About the series
This online nanocourse series is part of the curriculum offered by the Scientific Citizenship Initiative (SCI) at Harvard Medical School. SCI aims to make science more socially responsive and responsible by examining the social impact of scientific research and emerging technology, exposing students to the multiple roles and institutions that make up the innovation ecosystem, and teaching practical skills, such as how to communicate across disciplines and perspectives.
This online course series consists of three nanocourses that each center on an emerging biotechnology. Every nanocourse combines short pre-recorded lectures, ethical simulations, applied communication activities, and group discussions. Students will be exposed to the complexity of ethical decision-making and to the many stakeholders that shape biotechnology design and regulation. For more information about SCI please visit http://sci.hms.harvard.edu.
Registration for all 3 nanocourses in the series is encouraged, but not required. Nanocourses are eligible for credit (read more).
Description and Assignments
This first nanocourse focuses on the societal impact of gene drive technologies (in particular, CRISPR-based gene drives), their ethical implications, and governance issues. By the end of this nanocourse, students will have an understanding of the complex social and ethical issues surrounding scientific advancements like gene drives, what makes a decision ethically justifiable, and how to communicate the logic of those decisions to diverse audiences. This nanocourse will also introduce career options at the intersection of research, technology implementation, and governance.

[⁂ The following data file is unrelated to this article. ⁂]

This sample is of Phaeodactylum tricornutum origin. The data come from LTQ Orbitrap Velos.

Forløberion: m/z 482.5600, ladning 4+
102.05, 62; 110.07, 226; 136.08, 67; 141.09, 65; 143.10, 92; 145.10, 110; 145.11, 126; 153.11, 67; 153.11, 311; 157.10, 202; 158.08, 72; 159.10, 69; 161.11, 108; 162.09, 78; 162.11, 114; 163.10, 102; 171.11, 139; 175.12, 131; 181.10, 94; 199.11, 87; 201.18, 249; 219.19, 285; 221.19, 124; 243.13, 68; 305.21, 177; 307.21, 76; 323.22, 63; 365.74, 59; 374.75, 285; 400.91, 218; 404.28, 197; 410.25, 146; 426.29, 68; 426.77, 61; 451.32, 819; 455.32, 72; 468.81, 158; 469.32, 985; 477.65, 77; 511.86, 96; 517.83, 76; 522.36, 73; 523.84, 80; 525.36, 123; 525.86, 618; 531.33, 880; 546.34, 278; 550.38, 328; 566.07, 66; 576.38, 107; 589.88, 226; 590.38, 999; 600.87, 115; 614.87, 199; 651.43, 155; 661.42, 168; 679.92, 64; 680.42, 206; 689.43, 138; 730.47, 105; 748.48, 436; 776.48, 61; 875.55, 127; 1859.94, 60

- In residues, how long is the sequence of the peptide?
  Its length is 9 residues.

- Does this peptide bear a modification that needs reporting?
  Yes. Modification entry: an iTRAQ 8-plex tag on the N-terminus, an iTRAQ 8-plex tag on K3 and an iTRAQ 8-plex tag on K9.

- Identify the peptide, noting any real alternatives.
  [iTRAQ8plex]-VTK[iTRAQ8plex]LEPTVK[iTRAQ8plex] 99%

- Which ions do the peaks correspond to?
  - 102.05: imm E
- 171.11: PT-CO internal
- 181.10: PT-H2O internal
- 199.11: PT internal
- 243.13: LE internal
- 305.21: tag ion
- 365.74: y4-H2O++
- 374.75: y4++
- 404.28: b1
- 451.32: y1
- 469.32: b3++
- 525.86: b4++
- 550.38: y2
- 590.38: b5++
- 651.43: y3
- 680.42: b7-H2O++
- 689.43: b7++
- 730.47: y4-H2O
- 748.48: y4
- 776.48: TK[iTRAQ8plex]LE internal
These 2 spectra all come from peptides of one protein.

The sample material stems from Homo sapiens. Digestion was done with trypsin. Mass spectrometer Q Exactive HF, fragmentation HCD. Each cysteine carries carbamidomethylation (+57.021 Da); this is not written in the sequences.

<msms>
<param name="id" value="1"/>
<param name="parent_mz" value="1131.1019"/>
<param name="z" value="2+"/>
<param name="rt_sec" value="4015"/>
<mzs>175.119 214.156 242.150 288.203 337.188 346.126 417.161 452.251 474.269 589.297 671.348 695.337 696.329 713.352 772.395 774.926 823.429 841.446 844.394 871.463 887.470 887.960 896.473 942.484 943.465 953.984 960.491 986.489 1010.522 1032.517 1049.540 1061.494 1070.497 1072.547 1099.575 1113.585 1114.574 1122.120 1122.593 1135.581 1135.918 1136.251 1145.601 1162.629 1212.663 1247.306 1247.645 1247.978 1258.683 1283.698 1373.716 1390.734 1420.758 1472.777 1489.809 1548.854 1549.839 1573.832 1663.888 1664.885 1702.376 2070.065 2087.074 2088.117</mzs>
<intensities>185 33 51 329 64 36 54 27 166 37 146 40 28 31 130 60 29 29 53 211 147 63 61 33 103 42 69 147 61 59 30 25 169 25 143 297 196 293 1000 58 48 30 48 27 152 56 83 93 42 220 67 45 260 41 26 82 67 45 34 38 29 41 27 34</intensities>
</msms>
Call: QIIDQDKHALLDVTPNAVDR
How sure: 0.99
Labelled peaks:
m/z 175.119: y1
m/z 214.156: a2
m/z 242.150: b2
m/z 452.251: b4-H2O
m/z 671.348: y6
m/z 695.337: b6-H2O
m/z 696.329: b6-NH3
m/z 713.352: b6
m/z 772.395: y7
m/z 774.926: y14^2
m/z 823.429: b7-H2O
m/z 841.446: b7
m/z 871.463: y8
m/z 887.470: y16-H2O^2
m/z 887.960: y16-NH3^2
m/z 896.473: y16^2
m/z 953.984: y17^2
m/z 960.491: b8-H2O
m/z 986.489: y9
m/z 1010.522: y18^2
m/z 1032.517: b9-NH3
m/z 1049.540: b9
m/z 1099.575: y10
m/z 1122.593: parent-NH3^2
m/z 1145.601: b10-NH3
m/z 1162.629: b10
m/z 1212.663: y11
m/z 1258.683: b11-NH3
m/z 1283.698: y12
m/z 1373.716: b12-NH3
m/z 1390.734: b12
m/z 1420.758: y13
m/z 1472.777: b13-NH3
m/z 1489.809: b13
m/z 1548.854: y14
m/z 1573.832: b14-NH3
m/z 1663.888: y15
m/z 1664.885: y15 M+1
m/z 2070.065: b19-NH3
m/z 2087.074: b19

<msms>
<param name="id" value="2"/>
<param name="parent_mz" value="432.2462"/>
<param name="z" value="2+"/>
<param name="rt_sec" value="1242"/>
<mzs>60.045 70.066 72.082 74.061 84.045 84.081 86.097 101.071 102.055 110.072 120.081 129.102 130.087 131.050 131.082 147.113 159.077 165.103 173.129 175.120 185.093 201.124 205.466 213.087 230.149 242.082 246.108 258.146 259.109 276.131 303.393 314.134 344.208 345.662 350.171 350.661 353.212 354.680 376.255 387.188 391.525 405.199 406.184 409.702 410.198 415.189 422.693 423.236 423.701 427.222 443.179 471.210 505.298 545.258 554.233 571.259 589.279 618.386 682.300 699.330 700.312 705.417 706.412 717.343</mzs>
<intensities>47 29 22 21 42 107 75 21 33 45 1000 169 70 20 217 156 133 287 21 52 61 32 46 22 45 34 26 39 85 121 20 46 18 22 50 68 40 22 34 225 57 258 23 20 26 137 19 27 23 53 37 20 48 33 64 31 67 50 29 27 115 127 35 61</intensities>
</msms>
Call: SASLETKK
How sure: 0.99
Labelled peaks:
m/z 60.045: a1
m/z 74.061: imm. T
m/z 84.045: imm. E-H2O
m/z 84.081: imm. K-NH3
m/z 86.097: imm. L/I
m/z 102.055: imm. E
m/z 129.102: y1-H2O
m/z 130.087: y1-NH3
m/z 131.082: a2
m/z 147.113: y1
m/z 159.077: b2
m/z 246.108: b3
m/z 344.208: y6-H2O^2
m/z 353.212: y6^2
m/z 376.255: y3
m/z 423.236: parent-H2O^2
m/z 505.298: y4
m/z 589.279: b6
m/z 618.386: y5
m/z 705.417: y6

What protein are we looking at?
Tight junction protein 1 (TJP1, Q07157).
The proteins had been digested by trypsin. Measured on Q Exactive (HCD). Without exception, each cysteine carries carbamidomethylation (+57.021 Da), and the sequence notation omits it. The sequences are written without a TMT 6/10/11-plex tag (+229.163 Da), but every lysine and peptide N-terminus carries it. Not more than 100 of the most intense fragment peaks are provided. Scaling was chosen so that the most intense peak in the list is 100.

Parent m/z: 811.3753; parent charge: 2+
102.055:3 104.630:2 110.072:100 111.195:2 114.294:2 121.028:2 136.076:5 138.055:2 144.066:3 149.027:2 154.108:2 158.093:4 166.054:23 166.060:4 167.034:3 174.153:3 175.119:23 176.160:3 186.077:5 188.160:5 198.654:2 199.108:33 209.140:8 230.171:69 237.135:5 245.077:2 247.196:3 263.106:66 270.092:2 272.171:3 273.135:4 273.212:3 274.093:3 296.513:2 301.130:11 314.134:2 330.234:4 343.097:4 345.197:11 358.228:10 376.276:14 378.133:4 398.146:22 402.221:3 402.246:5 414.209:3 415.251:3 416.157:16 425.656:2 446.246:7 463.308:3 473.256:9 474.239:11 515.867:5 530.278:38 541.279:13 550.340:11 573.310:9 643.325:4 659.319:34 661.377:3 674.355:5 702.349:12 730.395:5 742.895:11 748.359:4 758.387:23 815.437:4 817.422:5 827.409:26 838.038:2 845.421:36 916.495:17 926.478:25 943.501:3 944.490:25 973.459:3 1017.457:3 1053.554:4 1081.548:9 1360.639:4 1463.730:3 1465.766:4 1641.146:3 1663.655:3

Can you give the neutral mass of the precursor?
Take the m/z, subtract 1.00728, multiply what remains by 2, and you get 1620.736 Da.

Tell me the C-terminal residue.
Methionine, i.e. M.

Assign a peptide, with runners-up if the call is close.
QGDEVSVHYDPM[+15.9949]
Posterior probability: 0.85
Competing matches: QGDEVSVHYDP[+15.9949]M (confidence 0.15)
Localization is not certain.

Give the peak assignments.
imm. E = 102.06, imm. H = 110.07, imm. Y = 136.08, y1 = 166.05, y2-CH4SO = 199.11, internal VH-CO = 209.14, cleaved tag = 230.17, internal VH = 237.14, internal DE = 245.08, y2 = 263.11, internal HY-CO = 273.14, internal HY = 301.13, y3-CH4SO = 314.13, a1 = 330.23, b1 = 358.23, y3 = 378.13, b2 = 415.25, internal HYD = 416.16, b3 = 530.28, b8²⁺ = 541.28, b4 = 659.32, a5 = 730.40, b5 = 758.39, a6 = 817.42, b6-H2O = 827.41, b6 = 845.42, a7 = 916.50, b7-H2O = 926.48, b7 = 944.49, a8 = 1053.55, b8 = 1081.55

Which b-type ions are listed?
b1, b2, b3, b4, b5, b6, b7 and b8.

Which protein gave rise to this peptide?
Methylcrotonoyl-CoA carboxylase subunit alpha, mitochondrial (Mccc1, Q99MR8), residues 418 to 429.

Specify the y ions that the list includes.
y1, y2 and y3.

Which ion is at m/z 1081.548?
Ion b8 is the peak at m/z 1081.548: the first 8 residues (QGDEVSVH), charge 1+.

The course is offered entirely online over the span of one week and combines three, 1.5 hour live group sessions with some asynchronous individual learning requirements. Graduate students can obtain 2 credit units by completing the entire nanocourse series (see here).
- 4 hours: Pre-recorded lectures, readings, and short assignments.
- 3 x 1.5 hours: Live sessions include ethical simulations, communication activities, and group discussions.
The course is limited to 12 students.
This nanocourse series is aimed at STEM graduate students interested in developing skills in leadership, ethics, and science communication. This interactive course also serves students looking to explore career opportunities outside academia.
Attendance is required for all sessions. Priority will be given to graduate students taking the course for credit. In order to receive credit, students must attend all three days and complete all assignments. Postdocs may register, but will only be granted access to the course as space allows.
- Natalie Kofler
- Brian Palmiter
- Laura Ryan
Session Dates and Times
- Monday, October 5, 11:30 am - 1 pm ET
- Wednesday, October 7, 11:30 am - 1 pm ET
- Friday, October 9, 11:30 am - 1 pm ET
If you have any questions - email us at firstname.lastname@example.org